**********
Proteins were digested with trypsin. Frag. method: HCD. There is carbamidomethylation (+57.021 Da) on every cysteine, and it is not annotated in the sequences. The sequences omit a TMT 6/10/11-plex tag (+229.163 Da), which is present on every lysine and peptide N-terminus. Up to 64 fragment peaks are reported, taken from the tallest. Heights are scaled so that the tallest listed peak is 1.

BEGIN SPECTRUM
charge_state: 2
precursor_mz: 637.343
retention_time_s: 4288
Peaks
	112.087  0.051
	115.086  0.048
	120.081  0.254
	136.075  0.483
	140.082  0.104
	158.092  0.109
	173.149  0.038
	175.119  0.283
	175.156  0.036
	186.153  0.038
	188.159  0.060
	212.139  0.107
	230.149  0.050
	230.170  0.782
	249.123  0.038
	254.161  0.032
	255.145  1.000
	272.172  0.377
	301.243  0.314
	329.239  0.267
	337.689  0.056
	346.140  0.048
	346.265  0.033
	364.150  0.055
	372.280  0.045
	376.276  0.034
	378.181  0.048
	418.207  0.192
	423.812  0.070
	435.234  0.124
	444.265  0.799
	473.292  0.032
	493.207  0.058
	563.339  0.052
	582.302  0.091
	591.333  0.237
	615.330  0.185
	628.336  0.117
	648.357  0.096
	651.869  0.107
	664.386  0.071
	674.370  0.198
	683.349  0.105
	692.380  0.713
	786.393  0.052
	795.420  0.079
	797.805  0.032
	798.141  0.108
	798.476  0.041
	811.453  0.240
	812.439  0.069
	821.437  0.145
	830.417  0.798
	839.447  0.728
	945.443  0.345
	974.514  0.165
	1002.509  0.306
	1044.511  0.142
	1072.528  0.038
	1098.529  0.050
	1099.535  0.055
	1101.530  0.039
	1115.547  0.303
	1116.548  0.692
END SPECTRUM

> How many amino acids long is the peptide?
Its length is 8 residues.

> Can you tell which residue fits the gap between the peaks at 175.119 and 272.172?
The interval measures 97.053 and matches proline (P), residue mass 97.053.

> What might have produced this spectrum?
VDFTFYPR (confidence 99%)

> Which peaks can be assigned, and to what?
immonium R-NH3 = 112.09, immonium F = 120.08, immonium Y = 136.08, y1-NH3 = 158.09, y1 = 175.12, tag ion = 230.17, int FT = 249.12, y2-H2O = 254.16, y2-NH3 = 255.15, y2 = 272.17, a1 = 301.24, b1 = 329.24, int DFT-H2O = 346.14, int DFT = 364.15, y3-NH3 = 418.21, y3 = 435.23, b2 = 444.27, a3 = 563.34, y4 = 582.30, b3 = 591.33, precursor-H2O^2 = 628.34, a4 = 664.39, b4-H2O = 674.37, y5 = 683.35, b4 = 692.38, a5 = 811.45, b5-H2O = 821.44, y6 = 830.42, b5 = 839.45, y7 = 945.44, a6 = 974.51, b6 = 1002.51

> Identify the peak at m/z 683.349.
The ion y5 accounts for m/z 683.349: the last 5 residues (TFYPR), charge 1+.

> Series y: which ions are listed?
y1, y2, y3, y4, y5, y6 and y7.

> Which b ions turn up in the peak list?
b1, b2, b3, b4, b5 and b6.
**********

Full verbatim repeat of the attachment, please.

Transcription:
Proteins were digested with trypsin. Frag. method: HCD. There is carbamidomethylation (+57.021 Da) on every cysteine, and it is not annotated in the sequences. The sequences omit a TMT 6/10/11-plex tag (+229.163 Da), which is present on every lysine and peptide N-terminus. Up to 64 fragment peaks are reported, taken from the tallest. Heights are scaled so that the tallest listed peak is 1.

BEGIN SPECTRUM
charge_state: 2
precursor_mz: 637.343
retention_time_s: 4288
Peaks
	112.087  0.051
	115.086  0.048
	120.081  0.254
	136.075  0.483
	140.082  0.104
	158.092  0.109
	173.149  0.038
	175.119  0.283
	175.156  0.036
	186.153  0.038
	188.159  0.060
	212.139  0.107
	230.149  0.050
	230.170  0.782
	249.123  0.038
	254.161  0.032
	255.145  1.000
	272.172  0.377
	301.243  0.314
	329.239  0.267
	337.689  0.056
	346.140  0.048
	346.265  0.033
	364.150  0.055
	372.280  0.045
	376.276  0.034
	378.181  0.048
	418.207  0.192
	423.812  0.070
	435.234  0.124
	444.265  0.799
	473.292  0.032
	493.207  0.058
	563.339  0.052
	582.302  0.091
	591.333  0.237
	615.330  0.185
	628.336  0.117
	648.357  0.096
	651.869  0.107
	664.386  0.071
	674.370  0.198
	683.349  0.105
	692.380  0.713
	786.393  0.052
	795.420  0.079
	797.805  0.032
	798.141  0.108
	798.476  0.041
	811.453  0.240
	812.439  0.069
	821.437  0.145
	830.417  0.798
	839.447  0.728
	945.443  0.345
	974.514  0.165
	1002.509  0.306
	1044.511  0.142
	1072.528  0.038
	1098.529  0.050
	1099.535  0.055
	1101.530  0.039
	1115.547  0.303
	1116.548  0.692
END SPECTRUM

> How many amino acids long is the peptide?
Its length is 8 residues.

> Can you tell which residue fits the gap between the peaks at 175.119 and 272.172?
The interval measures 97.053 and matches proline (P), residue mass 97.053.

> What might have produced this spectrum?
VDFTFYPR (confidence 99%)

> Which peaks can be assigned, and to what?
immonium R-NH3 = 112.09, immonium F = 120.08, immonium Y = 136.08, y1-NH3 = 158.09, y1 = 175.12, tag ion = 230.17, int FT = 249.12, y2-H2O = 254.16, y2-NH3 = 255.15, y2 = 272.17, a1 = 301.24, b1 = 329.24, int DFT-H2O = 346.14, int DFT = 364.15, y3-NH3 = 418.21, y3 = 435.23, b2 = 444.27, a3 = 563.34, y4 = 582.30, b3 = 591.33, precursor-H2O^2 = 628.34, a4 = 664.39, b4-H2O = 674.37, y5 = 683.35, b4 = 692.38, a5 = 811.45, b5-H2O = 821.44, y6 = 830.42, b5 = 839.45, y7 = 945.44, a6 = 974.51, b6 = 1002.51

> Identify the peak at m/z 683.349.
The ion y5 accounts for m/z 683.349: the last 5 residues (TFYPR), charge 1+.

> Series y: which ions are listed?
y1, y2, y3, y4, y5, y6 and y7.

> Which b ions turn up in the peak list?
b1, b2, b3, b4, b5 and b6.